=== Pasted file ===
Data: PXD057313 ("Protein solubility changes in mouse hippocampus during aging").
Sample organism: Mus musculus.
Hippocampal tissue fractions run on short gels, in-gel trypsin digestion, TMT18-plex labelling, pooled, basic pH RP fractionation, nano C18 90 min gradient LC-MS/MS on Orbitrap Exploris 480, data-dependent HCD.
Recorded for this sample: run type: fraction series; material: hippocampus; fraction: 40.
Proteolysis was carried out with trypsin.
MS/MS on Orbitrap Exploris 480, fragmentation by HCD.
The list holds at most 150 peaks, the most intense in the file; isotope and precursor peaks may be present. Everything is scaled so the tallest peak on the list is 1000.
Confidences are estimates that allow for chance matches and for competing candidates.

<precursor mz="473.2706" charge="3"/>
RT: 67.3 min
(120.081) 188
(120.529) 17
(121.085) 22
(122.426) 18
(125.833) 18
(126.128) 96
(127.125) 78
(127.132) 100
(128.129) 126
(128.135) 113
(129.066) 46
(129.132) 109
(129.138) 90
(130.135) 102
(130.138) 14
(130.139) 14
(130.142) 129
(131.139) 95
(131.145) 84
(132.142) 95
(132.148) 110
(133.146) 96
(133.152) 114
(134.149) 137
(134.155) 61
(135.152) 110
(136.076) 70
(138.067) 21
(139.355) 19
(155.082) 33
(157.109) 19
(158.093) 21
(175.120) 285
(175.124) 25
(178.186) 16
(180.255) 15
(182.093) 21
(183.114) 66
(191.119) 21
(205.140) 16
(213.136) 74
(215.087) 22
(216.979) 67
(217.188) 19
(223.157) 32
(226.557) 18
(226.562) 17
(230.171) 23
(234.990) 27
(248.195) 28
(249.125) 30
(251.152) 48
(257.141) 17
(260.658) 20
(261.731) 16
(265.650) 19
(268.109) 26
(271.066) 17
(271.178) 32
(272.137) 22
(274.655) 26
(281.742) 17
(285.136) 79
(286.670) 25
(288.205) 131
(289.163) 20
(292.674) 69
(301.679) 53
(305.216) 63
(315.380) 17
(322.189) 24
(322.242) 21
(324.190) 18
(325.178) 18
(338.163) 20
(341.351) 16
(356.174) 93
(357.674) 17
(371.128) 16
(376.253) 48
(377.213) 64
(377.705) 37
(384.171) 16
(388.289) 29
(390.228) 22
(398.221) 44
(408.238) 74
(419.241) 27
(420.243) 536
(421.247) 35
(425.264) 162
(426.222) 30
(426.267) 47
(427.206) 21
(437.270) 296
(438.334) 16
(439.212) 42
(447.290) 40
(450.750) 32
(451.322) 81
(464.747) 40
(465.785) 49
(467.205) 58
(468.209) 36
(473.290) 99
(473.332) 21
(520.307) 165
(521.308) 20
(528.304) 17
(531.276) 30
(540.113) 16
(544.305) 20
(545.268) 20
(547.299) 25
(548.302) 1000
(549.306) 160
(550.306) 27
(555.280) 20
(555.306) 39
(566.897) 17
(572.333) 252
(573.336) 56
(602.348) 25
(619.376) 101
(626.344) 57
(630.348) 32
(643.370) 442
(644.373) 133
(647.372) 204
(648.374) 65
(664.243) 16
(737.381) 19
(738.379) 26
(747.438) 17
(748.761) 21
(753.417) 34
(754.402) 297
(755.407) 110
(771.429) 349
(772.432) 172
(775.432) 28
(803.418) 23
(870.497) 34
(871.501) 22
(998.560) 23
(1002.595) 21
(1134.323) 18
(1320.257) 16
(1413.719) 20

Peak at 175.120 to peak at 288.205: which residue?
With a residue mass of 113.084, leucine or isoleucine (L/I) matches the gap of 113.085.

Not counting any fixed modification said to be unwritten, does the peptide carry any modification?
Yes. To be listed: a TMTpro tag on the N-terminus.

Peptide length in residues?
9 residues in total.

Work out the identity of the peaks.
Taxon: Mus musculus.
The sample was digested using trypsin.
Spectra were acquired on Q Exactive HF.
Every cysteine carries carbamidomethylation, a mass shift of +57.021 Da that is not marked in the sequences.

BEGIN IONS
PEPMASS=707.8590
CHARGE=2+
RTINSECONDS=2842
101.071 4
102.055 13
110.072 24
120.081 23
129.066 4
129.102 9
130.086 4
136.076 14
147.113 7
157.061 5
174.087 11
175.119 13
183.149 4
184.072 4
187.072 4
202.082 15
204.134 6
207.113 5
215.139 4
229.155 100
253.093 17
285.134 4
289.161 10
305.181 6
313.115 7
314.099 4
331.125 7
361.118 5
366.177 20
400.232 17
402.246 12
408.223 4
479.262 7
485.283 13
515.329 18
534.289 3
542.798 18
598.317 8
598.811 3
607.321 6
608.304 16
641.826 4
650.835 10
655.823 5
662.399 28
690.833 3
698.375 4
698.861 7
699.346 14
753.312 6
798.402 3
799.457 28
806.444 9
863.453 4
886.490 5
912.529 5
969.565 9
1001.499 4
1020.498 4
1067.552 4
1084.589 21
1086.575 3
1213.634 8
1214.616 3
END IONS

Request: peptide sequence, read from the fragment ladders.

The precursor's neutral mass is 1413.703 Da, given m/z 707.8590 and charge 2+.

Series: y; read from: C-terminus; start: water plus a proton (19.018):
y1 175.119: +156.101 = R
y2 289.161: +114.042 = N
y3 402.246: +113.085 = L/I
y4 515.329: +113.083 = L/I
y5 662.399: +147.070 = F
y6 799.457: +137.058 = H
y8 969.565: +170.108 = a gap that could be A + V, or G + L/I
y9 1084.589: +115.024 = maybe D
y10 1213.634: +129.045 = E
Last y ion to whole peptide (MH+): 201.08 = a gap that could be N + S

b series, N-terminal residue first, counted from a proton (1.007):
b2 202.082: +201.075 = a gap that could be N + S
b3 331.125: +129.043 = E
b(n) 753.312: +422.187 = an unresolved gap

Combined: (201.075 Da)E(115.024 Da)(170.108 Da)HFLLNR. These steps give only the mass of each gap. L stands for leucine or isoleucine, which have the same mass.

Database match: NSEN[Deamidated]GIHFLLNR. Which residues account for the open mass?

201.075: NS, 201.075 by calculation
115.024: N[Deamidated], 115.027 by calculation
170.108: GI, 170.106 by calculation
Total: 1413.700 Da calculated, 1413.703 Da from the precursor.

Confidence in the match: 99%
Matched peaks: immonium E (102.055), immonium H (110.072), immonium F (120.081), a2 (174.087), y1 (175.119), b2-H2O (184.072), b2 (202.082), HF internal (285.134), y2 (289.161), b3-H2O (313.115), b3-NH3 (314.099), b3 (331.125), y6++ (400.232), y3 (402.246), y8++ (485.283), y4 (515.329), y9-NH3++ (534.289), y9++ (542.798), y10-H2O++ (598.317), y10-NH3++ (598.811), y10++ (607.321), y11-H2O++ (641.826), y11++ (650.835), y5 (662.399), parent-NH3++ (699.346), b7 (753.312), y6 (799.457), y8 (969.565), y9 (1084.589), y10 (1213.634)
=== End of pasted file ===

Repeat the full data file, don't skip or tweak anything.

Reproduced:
Data: PXD057313 ("Protein solubility changes in mouse hippocampus during aging").
Sample organism: Mus musculus.
Hippocampal tissue fractions run on short gels, in-gel trypsin digestion, TMT18-plex labelling, pooled, basic pH RP fractionation, nano C18 90 min gradient LC-MS/MS on Orbitrap Exploris 480, data-dependent HCD.
Recorded for this sample: run type: fraction series; material: hippocampus; fraction: 40.
Proteolysis was carried out with trypsin.
MS/MS on Orbitrap Exploris 480, fragmentation by HCD.
The list holds at most 150 peaks, the most intense in the file; isotope and precursor peaks may be present. Everything is scaled so the tallest peak on the list is 1000.
Confidences are estimates that allow for chance matches and for competing candidates.

<precursor mz="473.2706" charge="3"/>
RT: 67.3 min
(120.081) 188
(120.529) 17
(121.085) 22
(122.426) 18
(125.833) 18
(126.128) 96
(127.125) 78
(127.132) 100
(128.129) 126
(128.135) 113
(129.066) 46
(129.132) 109
(129.138) 90
(130.135) 102
(130.138) 14
(130.139) 14
(130.142) 129
(131.139) 95
(131.145) 84
(132.142) 95
(132.148) 110
(133.146) 96
(133.152) 114
(134.149) 137
(134.155) 61
(135.152) 110
(136.076) 70
(138.067) 21
(139.355) 19
(155.082) 33
(157.109) 19
(158.093) 21
(175.120) 285
(175.124) 25
(178.186) 16
(180.255) 15
(182.093) 21
(183.114) 66
(191.119) 21
(205.140) 16
(213.136) 74
(215.087) 22
(216.979) 67
(217.188) 19
(223.157) 32
(226.557) 18
(226.562) 17
(230.171) 23
(234.990) 27
(248.195) 28
(249.125) 30
(251.152) 48
(257.141) 17
(260.658) 20
(261.731) 16
(265.650) 19
(268.109) 26
(271.066) 17
(271.178) 32
(272.137) 22
(274.655) 26
(281.742) 17
(285.136) 79
(286.670) 25
(288.205) 131
(289.163) 20
(292.674) 69
(301.679) 53
(305.216) 63
(315.380) 17
(322.189) 24
(322.242) 21
(324.190) 18
(325.178) 18
(338.163) 20
(341.351) 16
(356.174) 93
(357.674) 17
(371.128) 16
(376.253) 48
(377.213) 64
(377.705) 37
(384.171) 16
(388.289) 29
(390.228) 22
(398.221) 44
(408.238) 74
(419.241) 27
(420.243) 536
(421.247) 35
(425.264) 162
(426.222) 30
(426.267) 47
(427.206) 21
(437.270) 296
(438.334) 16
(439.212) 42
(447.290) 40
(450.750) 32
(451.322) 81
(464.747) 40
(465.785) 49
(467.205) 58
(468.209) 36
(473.290) 99
(473.332) 21
(520.307) 165
(521.308) 20
(528.304) 17
(531.276) 30
(540.113) 16
(544.305) 20
(545.268) 20
(547.299) 25
(548.302) 1000
(549.306) 160
(550.306) 27
(555.280) 20
(555.306) 39
(566.897) 17
(572.333) 252
(573.336) 56
(602.348) 25
(619.376) 101
(626.344) 57
(630.348) 32
(643.370) 442
(644.373) 133
(647.372) 204
(648.374) 65
(664.243) 16
(737.381) 19
(738.379) 26
(747.438) 17
(748.761) 21
(753.417) 34
(754.402) 297
(755.407) 110
(771.429) 349
(772.432) 172
(775.432) 28
(803.418) 23
(870.497) 34
(871.501) 22
(998.560) 23
(1002.595) 21
(1134.323) 18
(1320.257) 16
(1413.719) 20

Peak at 175.120 to peak at 288.205: which residue?
With a residue mass of 113.084, leucine or isoleucine (L/I) matches the gap of 113.085.

Not counting any fixed modification said to be unwritten, does the peptide carry any modification?
Yes. To be listed: a TMTpro tag on the N-terminus.

Peptide length in residues?
9 residues in total.

Work out the identity of the peaks.
Taxon: Mus musculus.
The sample was digested using trypsin.
Spectra were acquired on Q Exactive HF.
Every cysteine carries carbamidomethylation, a mass shift of +57.021 Da that is not marked in the sequences.

BEGIN IONS
PEPMASS=707.8590
CHARGE=2+
RTINSECONDS=2842
101.071 4
102.055 13
110.072 24
120.081 23
129.066 4
129.102 9
130.086 4
136.076 14
147.113 7
157.061 5
174.087 11
175.119 13
183.149 4
184.072 4
187.072 4
202.082 15
204.134 6
207.113 5
215.139 4
229.155 100
253.093 17
285.134 4
289.161 10
305.181 6
313.115 7
314.099 4
331.125 7
361.118 5
366.177 20
400.232 17
402.246 12
408.223 4
479.262 7
485.283 13
515.329 18
534.289 3
542.798 18
598.317 8
598.811 3
607.321 6
608.304 16
641.826 4
650.835 10
655.823 5
662.399 28
690.833 3
698.375 4
698.861 7
699.346 14
753.312 6
798.402 3
799.457 28
806.444 9
863.453 4
886.490 5
912.529 5
969.565 9
1001.499 4
1020.498 4
1067.552 4
1084.589 21
1086.575 3
1213.634 8
1214.616 3
END IONS

Request: peptide sequence, read from the fragment ladders.

The precursor's neutral mass is 1413.703 Da, given m/z 707.8590 and charge 2+.

Series: y; read from: C-terminus; start: water plus a proton (19.018):
y1 175.119: +156.101 = R
y2 289.161: +114.042 = N
y3 402.246: +113.085 = L/I
y4 515.329: +113.083 = L/I
y5 662.399: +147.070 = F
y6 799.457: +137.058 = H
y8 969.565: +170.108 = a gap that could be A + V, or G + L/I
y9 1084.589: +115.024 = maybe D
y10 1213.634: +129.045 = E
Last y ion to whole peptide (MH+): 201.08 = a gap that could be N + S

b series, N-terminal residue first, counted from a proton (1.007):
b2 202.082: +201.075 = a gap that could be N + S
b3 331.125: +129.043 = E
b(n) 753.312: +422.187 = an unresolved gap

Combined: (201.075 Da)E(115.024 Da)(170.108 Da)HFLLNR. These steps give only the mass of each gap. L stands for leucine or isoleucine, which have the same mass.

Database match: NSEN[Deamidated]GIHFLLNR. Which residues account for the open mass?

201.075: NS, 201.075 by calculation
115.024: N[Deamidated], 115.027 by calculation
170.108: GI, 170.106 by calculation
Total: 1413.700 Da calculated, 1413.703 Da from the precursor.

Confidence in the match: 99%
Matched peaks: immonium E (102.055), immonium H (110.072), immonium F (120.081), a2 (174.087), y1 (175.119), b2-H2O (184.072), b2 (202.082), HF internal (285.134), y2 (289.161), b3-H2O (313.115), b3-NH3 (314.099), b3 (331.125), y6++ (400.232), y3 (402.246), y8++ (485.283), y4 (515.329), y9-NH3++ (534.289), y9++ (542.798), y10-H2O++ (598.317), y10-NH3++ (598.811), y10++ (607.321), y11-H2O++ (641.826), y11++ (650.835), y5 (662.399), parent-NH3++ (699.346), b7 (753.312), y6 (799.457), y8 (969.565), y9 (1084.589), y10 (1213.634)